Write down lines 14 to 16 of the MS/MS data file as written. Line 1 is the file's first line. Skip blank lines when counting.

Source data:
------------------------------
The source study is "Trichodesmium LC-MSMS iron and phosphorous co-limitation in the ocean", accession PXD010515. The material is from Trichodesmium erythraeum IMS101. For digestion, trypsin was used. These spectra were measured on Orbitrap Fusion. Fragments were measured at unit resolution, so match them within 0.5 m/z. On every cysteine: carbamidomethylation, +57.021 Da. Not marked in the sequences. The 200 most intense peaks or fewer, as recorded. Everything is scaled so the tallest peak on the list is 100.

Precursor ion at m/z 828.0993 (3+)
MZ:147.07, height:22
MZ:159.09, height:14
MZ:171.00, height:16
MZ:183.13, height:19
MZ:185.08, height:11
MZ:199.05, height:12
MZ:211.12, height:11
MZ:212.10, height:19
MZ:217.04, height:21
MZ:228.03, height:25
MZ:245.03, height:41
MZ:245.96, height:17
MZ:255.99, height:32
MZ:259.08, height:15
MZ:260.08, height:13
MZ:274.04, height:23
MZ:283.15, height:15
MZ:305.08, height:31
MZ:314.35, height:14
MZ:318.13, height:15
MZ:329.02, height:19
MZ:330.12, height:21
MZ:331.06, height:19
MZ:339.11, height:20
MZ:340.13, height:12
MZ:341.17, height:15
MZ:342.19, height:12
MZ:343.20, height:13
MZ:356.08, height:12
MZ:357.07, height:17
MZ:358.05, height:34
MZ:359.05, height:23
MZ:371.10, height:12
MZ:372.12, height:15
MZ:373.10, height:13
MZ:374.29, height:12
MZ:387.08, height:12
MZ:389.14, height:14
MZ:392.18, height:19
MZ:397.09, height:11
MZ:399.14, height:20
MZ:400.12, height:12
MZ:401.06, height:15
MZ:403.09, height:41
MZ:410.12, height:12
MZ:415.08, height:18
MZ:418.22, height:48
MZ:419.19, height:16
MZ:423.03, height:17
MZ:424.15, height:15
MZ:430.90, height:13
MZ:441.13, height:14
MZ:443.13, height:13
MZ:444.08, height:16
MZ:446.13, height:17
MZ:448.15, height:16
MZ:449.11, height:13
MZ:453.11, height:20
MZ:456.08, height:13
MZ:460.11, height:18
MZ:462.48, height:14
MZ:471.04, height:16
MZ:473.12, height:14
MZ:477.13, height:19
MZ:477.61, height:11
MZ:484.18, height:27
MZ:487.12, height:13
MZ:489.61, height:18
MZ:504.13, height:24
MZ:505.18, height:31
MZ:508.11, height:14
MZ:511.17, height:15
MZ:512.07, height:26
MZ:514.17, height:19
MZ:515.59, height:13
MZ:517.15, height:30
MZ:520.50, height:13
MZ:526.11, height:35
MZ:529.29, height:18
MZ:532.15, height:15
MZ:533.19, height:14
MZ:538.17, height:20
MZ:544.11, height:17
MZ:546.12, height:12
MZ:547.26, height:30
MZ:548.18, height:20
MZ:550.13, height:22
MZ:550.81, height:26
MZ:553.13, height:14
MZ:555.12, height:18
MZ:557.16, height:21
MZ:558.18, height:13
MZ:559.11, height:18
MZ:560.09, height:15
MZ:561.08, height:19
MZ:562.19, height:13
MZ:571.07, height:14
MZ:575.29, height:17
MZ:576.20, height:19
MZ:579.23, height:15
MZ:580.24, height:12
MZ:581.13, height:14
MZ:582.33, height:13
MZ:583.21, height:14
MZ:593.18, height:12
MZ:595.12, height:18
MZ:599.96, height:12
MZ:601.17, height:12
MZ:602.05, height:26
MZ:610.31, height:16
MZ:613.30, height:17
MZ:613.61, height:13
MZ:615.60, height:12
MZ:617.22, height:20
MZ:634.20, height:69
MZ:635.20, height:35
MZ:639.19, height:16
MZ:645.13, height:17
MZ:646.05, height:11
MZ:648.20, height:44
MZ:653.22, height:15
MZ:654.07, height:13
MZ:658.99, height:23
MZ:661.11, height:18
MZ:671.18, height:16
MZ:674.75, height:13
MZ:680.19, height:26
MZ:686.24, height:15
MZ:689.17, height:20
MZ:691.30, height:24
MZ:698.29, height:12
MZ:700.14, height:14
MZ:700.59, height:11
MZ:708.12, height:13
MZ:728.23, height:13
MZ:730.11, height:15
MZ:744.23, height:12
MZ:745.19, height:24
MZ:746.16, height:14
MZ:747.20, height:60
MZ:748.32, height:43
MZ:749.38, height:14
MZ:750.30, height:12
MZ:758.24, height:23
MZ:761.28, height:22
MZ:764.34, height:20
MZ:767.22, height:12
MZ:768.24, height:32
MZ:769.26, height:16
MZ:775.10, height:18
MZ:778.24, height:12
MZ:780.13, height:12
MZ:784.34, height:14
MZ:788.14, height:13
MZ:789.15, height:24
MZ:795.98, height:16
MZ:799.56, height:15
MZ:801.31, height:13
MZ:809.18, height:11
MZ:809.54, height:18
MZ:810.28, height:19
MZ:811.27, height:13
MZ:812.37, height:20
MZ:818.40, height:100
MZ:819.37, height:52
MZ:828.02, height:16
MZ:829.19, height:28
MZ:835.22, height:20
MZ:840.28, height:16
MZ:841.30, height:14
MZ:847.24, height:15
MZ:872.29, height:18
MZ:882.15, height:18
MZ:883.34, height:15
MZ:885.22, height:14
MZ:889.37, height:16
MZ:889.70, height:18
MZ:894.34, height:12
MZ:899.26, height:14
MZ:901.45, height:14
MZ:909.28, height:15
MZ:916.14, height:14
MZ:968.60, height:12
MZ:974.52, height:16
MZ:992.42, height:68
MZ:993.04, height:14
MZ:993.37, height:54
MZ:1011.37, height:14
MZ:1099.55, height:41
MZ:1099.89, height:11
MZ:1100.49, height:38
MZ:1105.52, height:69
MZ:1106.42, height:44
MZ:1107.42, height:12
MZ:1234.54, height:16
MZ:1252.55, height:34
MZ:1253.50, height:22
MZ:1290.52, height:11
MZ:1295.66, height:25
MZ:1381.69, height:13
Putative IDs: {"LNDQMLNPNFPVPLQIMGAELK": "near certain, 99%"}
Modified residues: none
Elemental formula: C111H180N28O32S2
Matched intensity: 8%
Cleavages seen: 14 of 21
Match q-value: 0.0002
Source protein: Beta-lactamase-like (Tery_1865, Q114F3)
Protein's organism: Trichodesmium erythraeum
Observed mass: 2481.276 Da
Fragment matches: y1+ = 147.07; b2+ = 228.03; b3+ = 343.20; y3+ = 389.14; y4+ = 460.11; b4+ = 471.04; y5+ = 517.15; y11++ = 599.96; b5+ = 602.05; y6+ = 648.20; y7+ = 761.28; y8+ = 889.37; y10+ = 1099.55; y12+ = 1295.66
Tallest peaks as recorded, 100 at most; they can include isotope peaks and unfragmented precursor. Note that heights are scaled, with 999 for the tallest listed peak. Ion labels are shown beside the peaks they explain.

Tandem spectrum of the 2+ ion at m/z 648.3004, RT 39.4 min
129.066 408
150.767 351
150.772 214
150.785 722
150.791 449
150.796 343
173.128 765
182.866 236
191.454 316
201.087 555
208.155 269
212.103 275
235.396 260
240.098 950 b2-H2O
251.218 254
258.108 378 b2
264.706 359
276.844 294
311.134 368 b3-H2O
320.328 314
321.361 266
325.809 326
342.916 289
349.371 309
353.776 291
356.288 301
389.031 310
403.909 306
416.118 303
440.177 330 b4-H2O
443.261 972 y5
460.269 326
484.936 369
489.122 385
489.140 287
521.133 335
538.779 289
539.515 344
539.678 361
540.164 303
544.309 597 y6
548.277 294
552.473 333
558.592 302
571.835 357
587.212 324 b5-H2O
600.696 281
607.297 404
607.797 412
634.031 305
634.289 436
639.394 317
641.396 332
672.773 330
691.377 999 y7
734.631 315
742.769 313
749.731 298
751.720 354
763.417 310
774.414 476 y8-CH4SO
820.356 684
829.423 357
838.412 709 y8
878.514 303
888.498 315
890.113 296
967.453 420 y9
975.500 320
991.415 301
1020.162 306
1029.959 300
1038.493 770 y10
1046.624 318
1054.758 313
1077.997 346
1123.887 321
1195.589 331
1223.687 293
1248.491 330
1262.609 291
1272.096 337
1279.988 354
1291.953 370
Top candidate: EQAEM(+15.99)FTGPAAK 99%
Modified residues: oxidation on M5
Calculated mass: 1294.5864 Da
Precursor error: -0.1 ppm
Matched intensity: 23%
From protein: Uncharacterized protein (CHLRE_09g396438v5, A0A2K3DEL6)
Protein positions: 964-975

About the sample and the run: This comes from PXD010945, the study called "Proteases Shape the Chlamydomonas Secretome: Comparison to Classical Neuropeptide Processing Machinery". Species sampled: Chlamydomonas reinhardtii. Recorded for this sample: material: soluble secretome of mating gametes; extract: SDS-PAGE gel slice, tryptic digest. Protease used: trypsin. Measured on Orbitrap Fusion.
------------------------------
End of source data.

MZ:245.96, height:17
MZ:255.99, height:32
MZ:259.08, height:15